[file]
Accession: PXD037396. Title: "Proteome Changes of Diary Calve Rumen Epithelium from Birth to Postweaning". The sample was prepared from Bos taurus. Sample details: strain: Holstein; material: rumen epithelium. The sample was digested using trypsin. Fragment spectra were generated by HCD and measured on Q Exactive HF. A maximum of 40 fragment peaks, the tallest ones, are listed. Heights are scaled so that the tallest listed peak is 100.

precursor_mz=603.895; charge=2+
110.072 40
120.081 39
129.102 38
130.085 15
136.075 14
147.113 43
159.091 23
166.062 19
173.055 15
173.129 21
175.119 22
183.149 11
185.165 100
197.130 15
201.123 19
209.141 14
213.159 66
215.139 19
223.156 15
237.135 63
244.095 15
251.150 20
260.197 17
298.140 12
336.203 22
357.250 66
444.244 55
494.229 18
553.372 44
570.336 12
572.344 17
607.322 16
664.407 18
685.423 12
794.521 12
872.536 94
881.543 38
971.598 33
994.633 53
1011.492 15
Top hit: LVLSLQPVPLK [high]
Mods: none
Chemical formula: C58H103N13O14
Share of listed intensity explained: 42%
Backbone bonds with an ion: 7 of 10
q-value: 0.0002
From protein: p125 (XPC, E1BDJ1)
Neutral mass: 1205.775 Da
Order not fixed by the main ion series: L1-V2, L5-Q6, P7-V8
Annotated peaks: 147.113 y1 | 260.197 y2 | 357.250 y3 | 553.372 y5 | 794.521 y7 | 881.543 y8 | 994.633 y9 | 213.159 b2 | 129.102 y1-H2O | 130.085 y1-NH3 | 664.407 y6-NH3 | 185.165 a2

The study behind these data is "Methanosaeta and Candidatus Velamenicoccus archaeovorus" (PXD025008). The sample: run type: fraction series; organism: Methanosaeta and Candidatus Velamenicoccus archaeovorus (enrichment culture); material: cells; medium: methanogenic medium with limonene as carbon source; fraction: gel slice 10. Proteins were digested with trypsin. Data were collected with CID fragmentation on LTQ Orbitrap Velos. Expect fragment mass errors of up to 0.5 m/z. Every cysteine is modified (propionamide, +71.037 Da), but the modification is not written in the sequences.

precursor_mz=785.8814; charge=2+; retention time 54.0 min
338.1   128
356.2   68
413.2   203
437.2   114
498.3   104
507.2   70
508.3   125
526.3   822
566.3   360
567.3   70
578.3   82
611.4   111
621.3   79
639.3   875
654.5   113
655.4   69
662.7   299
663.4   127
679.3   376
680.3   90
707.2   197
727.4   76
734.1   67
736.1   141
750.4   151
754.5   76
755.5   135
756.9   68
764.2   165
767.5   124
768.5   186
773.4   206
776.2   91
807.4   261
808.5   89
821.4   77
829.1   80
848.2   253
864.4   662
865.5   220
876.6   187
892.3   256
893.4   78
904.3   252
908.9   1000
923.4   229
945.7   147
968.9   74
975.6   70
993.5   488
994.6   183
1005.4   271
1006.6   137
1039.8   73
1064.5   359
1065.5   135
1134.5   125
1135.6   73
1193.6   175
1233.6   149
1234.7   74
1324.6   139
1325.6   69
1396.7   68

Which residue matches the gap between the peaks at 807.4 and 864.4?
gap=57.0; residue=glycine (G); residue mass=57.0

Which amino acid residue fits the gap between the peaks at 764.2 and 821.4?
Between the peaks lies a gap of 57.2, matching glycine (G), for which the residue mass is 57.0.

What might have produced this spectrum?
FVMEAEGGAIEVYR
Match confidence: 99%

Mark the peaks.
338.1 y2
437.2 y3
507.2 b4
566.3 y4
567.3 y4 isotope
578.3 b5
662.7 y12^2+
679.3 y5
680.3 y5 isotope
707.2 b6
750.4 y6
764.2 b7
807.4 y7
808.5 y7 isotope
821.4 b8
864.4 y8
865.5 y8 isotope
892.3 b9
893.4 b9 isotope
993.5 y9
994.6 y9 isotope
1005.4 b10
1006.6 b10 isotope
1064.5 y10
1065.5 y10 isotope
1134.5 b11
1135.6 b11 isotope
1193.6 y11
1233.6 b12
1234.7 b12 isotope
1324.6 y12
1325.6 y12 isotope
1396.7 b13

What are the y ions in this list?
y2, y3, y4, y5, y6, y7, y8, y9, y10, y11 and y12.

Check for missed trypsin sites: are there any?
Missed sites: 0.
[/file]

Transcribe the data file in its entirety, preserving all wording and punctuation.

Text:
Accession: PXD037396. Title: "Proteome Changes of Diary Calve Rumen Epithelium from Birth to Postweaning". The sample was prepared from Bos taurus. Sample details: strain: Holstein; material: rumen epithelium. The sample was digested using trypsin. Fragment spectra were generated by HCD and measured on Q Exactive HF. A maximum of 40 fragment peaks, the tallest ones, are listed. Heights are scaled so that the tallest listed peak is 100.

precursor_mz=603.895; charge=2+
110.072 40
120.081 39
129.102 38
130.085 15
136.075 14
147.113 43
159.091 23
166.062 19
173.055 15
173.129 21
175.119 22
183.149 11
185.165 100
197.130 15
201.123 19
209.141 14
213.159 66
215.139 19
223.156 15
237.135 63
244.095 15
251.150 20
260.197 17
298.140 12
336.203 22
357.250 66
444.244 55
494.229 18
553.372 44
570.336 12
572.344 17
607.322 16
664.407 18
685.423 12
794.521 12
872.536 94
881.543 38
971.598 33
994.633 53
1011.492 15
Top hit: LVLSLQPVPLK [high]
Mods: none
Chemical formula: C58H103N13O14
Share of listed intensity explained: 42%
Backbone bonds with an ion: 7 of 10
q-value: 0.0002
From protein: p125 (XPC, E1BDJ1)
Neutral mass: 1205.775 Da
Order not fixed by the main ion series: L1-V2, L5-Q6, P7-V8
Annotated peaks: 147.113 y1 | 260.197 y2 | 357.250 y3 | 553.372 y5 | 794.521 y7 | 881.543 y8 | 994.633 y9 | 213.159 b2 | 129.102 y1-H2O | 130.085 y1-NH3 | 664.407 y6-NH3 | 185.165 a2

The study behind these data is "Methanosaeta and Candidatus Velamenicoccus archaeovorus" (PXD025008). The sample: run type: fraction series; organism: Methanosaeta and Candidatus Velamenicoccus archaeovorus (enrichment culture); material: cells; medium: methanogenic medium with limonene as carbon source; fraction: gel slice 10. Proteins were digested with trypsin. Data were collected with CID fragmentation on LTQ Orbitrap Velos. Expect fragment mass errors of up to 0.5 m/z. Every cysteine is modified (propionamide, +71.037 Da), but the modification is not written in the sequences.

precursor_mz=785.8814; charge=2+; retention time 54.0 min
338.1   128
356.2   68
413.2   203
437.2   114
498.3   104
507.2   70
508.3   125
526.3   822
566.3   360
567.3   70
578.3   82
611.4   111
621.3   79
639.3   875
654.5   113
655.4   69
662.7   299
663.4   127
679.3   376
680.3   90
707.2   197
727.4   76
734.1   67
736.1   141
750.4   151
754.5   76
755.5   135
756.9   68
764.2   165
767.5   124
768.5   186
773.4   206
776.2   91
807.4   261
808.5   89
821.4   77
829.1   80
848.2   253
864.4   662
865.5   220
876.6   187
892.3   256
893.4   78
904.3   252
908.9   1000
923.4   229
945.7   147
968.9   74
975.6   70
993.5   488
994.6   183
1005.4   271
1006.6   137
1039.8   73
1064.5   359
1065.5   135
1134.5   125
1135.6   73
1193.6   175
1233.6   149
1234.7   74
1324.6   139
1325.6   69
1396.7   68

Which residue matches the gap between the peaks at 807.4 and 864.4?
gap=57.0; residue=glycine (G); residue mass=57.0

Which amino acid residue fits the gap between the peaks at 764.2 and 821.4?
Between the peaks lies a gap of 57.2, matching glycine (G), for which the residue mass is 57.0.

What might have produced this spectrum?
FVMEAEGGAIEVYR
Match confidence: 99%

Mark the peaks.
338.1 y2
437.2 y3
507.2 b4
566.3 y4
567.3 y4 isotope
578.3 b5
662.7 y12^2+
679.3 y5
680.3 y5 isotope
707.2 b6
750.4 y6
764.2 b7
807.4 y7
808.5 y7 isotope
821.4 b8
864.4 y8
865.5 y8 isotope
892.3 b9
893.4 b9 isotope
993.5 y9
994.6 y9 isotope
1005.4 b10
1006.6 b10 isotope
1064.5 y10
1065.5 y10 isotope
1134.5 b11
1135.6 b11 isotope
1193.6 y11
1233.6 b12
1234.7 b12 isotope
1324.6 y12
1325.6 y12 isotope
1396.7 b13

What are the y ions in this list?
y2, y3, y4, y5, y6, y7, y8, y9, y10, y11 and y12.

Check for missed trypsin sites: are there any?
Missed sites: 0.